This book sets out to be an analysis of the dangers, particularly economic, of populism. But for Martin Wolf, like Humpty Dumpty, populism is what he says it is. And what he says it is turns out to be an elastic concept.
Wolf’s moving reminiscences of his family and their friends, and their suffering in the Holocaust suggest that his real worry is nationalism leading to xenophobia leading to worse extremes of behaviour and genocide. He is understandably concerned about conceding ground to such views.
But his book is written as if a populist is any popular politician who disagrees with Wolf himself, particularly if the politician dislikes the advice given by civil servants.
And yet there appears to be increasing politicisation in the public services – both Ed Balls and Keir Starmer were civil servants at permanent secretary level when Labour were in power before becoming front line Labour politicians pretty quickly after. It is hard for non-Labour politicians now not to disagree often with many civil servants. Democracy cannot work if civil servants (often acting in cahoots with their many media friends) have the power to veto policies for which the electorate has voted.
The book’s argument is that democracy is leading to populism and hence to policies which put capitalism under threat. Not all the links in this argument fall apart. Once, when I asked a Labour minister why pre-financial crisis his government had not put in place regulatory measures that would have halted the excesses that ultimately led to the crisis, his response was that fixing a problem before it blows up doesn’t win you votes. I suspect he was wrong because the problem that wasn’t fixed blew up enough to help his party lose the next election, but he was voicing a conventional wisdom in politics.
So there are reasons for suspecting that democracy and sensible economic policies do not always go together. Indeed, Wolf’s predecessor at the Financial Times, Sir Samuel Brittan, wrote about “The Economic Contradictions of Democracy” in a book that Wolf does not list in his acknowledgements. Looking back to the debates on the franchise in the 19th century, one is struck by the way in which Wolf’s concerns echo those of the then Lord Salisbury and others who worried about the consequences of the extension of the franchise.
Wolf admits that the genie is out of the bottle and points out that alternatives to democracy, although often leading to seductively high initial rates of economic growth, generally fail the test of time.
But he seems to have few constructive proposals for how to solve the problem (for him) of the masses voting the “wrong way”, other than for them to pay more attention to his views and those of others who think like him. He might have more success in persuading them if he took a less condescending line with them.
Perhaps the solution is to approach the problem the other way round. Maybe the divide in politics leading to excessive partisanship that impedes democracy reflects the fact that people like Wolf himself do not listen enough to people who think differently.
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Wolf’s 30 pages of suggested reading all look very much the same – reminding one of Shane Warne’s cruel jibe that: “Monty Panesar hasn’t played 33 Tests, he’s played one Test 33 times”. Martin Wolf’s 30 pages of recommended books and articles look a bit like one book read nearly a thousand times. If Wolf is interested in populists, it is a bit surprising that his reading list does not include the books that inspire them by Douglas Murray, Roger Scruton, Matthew Oakeshott and journalists such as Simon Heffer and Peter Hitchens, or those from the US by Irving and Bill Kristol, Thomas Sowell, William Buckley and newer writers such as Curtis Yarvin and JD Vance.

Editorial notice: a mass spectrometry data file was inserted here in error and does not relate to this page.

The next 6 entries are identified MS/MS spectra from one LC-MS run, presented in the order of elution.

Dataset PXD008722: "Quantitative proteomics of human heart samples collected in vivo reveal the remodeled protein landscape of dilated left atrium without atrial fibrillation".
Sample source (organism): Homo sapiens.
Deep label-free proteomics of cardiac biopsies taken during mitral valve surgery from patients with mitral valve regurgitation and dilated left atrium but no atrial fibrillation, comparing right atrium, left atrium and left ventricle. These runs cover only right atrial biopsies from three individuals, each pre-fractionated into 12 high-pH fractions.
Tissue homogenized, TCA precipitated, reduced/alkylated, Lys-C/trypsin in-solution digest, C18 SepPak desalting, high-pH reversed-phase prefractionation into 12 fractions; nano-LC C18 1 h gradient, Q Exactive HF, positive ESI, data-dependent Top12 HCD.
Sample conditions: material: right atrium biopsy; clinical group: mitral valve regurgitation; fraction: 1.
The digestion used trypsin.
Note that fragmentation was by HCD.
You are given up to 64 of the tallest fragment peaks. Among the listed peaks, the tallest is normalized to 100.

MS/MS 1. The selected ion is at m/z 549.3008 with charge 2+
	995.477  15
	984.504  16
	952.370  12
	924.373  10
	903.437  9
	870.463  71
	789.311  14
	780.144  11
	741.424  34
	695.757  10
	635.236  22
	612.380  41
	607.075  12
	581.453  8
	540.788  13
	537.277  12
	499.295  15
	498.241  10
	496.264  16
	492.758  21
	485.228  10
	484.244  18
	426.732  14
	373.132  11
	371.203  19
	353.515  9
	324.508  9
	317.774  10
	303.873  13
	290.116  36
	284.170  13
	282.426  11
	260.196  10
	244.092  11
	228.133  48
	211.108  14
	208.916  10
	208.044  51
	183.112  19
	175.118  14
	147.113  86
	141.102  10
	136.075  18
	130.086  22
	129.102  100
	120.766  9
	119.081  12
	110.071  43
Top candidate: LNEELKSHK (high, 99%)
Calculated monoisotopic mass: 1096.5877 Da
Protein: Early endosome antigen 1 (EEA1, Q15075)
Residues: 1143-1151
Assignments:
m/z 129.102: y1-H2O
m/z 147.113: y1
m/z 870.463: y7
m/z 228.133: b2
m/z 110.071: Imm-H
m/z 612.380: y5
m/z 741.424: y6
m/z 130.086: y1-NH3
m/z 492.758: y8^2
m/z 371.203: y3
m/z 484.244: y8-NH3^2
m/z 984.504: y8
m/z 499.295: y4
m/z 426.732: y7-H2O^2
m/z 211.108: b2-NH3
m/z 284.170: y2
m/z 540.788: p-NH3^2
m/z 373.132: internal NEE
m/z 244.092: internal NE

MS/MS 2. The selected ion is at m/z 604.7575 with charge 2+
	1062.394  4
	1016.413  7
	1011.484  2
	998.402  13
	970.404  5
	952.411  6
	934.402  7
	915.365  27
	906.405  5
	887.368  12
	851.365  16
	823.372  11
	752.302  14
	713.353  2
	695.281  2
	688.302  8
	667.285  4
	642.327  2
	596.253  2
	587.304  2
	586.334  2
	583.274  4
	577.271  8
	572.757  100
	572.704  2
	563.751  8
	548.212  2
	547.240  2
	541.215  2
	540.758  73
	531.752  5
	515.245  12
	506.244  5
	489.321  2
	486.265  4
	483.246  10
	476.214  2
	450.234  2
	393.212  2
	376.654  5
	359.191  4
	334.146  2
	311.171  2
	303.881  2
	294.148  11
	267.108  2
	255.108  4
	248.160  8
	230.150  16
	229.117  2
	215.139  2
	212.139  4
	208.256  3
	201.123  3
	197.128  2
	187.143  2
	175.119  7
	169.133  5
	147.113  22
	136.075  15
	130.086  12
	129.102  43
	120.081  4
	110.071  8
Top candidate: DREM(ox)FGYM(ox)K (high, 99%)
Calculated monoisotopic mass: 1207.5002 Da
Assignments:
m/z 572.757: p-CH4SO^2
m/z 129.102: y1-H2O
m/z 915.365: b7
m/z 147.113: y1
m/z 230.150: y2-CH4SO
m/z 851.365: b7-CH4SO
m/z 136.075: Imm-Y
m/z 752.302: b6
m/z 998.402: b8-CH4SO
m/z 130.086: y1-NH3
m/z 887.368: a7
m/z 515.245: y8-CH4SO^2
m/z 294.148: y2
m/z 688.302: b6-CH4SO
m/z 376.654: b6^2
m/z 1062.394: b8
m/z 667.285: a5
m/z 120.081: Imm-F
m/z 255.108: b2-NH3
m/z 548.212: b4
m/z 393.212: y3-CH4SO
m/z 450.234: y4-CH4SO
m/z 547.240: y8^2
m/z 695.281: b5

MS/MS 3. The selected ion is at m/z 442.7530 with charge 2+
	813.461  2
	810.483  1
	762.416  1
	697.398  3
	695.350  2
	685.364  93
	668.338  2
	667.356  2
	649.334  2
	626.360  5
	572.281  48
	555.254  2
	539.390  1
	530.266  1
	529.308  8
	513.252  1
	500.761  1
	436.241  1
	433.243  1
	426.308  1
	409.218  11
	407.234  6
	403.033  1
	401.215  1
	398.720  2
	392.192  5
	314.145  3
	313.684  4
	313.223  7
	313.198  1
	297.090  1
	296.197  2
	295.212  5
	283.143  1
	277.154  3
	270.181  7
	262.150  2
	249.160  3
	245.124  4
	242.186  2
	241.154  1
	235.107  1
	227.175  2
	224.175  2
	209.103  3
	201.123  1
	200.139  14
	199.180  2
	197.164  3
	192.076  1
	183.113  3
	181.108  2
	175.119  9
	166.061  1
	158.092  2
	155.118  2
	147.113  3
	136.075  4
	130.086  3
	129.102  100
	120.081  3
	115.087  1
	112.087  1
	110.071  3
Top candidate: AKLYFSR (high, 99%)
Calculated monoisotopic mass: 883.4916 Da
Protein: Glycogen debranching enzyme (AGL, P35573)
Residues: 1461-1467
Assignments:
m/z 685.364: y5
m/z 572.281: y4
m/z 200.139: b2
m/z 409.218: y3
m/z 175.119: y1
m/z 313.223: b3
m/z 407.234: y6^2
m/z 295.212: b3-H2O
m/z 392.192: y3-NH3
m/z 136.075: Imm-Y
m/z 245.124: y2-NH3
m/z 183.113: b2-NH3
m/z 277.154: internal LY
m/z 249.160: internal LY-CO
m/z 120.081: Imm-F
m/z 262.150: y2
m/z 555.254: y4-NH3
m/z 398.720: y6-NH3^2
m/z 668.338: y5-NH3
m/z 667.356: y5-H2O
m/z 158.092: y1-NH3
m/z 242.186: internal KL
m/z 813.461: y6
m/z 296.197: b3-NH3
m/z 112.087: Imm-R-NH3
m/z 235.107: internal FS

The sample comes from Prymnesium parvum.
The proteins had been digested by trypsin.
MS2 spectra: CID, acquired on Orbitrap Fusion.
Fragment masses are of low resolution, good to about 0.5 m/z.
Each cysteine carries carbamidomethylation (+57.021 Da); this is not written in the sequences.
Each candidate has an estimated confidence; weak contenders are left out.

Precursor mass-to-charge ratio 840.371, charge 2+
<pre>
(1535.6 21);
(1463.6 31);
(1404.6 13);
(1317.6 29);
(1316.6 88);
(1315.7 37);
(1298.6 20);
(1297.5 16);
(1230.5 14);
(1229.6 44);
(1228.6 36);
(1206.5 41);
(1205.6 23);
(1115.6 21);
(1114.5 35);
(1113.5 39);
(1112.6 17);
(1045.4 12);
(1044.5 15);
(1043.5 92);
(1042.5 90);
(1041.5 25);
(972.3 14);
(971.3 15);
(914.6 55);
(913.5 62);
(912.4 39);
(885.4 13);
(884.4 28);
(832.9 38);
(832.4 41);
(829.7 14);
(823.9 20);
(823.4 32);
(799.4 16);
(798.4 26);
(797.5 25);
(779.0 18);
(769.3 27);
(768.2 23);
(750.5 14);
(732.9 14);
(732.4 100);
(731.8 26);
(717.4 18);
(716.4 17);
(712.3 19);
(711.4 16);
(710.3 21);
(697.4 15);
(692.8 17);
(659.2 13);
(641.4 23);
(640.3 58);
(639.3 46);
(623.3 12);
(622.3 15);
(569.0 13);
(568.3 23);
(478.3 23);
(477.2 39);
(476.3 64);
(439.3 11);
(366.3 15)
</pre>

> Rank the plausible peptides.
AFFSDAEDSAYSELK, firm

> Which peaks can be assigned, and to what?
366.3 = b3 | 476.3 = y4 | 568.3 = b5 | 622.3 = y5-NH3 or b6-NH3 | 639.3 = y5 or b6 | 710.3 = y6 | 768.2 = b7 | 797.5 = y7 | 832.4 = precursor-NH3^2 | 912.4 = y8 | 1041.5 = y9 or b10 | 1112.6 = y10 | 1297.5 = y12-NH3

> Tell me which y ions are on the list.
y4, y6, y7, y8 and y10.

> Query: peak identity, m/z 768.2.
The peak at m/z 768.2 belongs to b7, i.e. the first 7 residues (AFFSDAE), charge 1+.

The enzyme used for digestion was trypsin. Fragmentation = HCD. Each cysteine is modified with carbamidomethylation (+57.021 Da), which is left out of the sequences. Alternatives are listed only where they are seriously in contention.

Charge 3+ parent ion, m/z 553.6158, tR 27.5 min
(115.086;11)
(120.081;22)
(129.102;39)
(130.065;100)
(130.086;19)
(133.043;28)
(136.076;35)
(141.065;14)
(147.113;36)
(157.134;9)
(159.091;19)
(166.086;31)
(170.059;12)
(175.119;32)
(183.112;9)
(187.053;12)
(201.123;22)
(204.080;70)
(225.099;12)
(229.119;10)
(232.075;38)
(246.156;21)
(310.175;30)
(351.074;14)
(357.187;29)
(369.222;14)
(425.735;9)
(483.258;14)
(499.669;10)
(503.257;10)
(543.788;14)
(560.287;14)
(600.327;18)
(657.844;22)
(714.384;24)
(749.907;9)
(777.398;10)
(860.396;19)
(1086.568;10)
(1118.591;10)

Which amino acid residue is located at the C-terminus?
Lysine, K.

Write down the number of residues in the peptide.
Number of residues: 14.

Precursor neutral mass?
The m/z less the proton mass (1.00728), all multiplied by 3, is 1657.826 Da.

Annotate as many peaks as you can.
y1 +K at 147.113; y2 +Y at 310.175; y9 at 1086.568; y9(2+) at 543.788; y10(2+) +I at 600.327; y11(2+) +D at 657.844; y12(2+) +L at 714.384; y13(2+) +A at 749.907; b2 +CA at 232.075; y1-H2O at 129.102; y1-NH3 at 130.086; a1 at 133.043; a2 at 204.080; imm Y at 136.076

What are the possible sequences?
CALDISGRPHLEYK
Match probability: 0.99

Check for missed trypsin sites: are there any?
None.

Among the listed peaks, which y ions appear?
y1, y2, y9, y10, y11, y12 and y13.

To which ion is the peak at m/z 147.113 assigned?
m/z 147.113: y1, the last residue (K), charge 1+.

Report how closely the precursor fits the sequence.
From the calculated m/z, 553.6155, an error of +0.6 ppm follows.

It is also interesting that the bibliography contains a whole three and a half pages of references (over a tenth of all the references) to Wolf’s own work. Surely an alert editor could have helped him sub down?
I doubt if democracy is sustainable while the current level of partisanship exists. Democracy requires sufficient respect for differing points of view for those who lose an argument to respect the result. The current habit of trying to cancel or to refuse to report those with whom one disagrees and for media and officials to try to frustrate the operation of policies that the electorate have voted for rather than using persuasion to try to get their way creates a level of frustration in the electorate that can often lead them to vote for extremists. This habit, mainly but not exclusively from the centre left/Remain perspective, seems to stem from the Marxist assumption that those who disagree suffer from “false consciousness”. Hence the reliance on propaganda and subterfuge rather than debate.
If those who disagreed with the views of the masses made some attempt to engage with them rather than sneer and propagandise, we might at least start to understand each other better.
Tim Davie, the relatively new head of the BBC, has suggested that the BBC’s diversity training could include modules to help journalists understand people who are less left wing than themselves. I have separately suggested something similar for civil servants in these columns. Maybe this should be extended to a wider group of journalists.
And perhaps Wolf himself might make a useful guinea pig?
The author is the founder and Deputy Chairman of Cebr, the economics consultancy. His book “The Inequality Paradox” examines the causes of growing income and wealth inequality.
Martin Wolf’s book, The Crisis of Democratic Capitalism, is published by Penguin this week.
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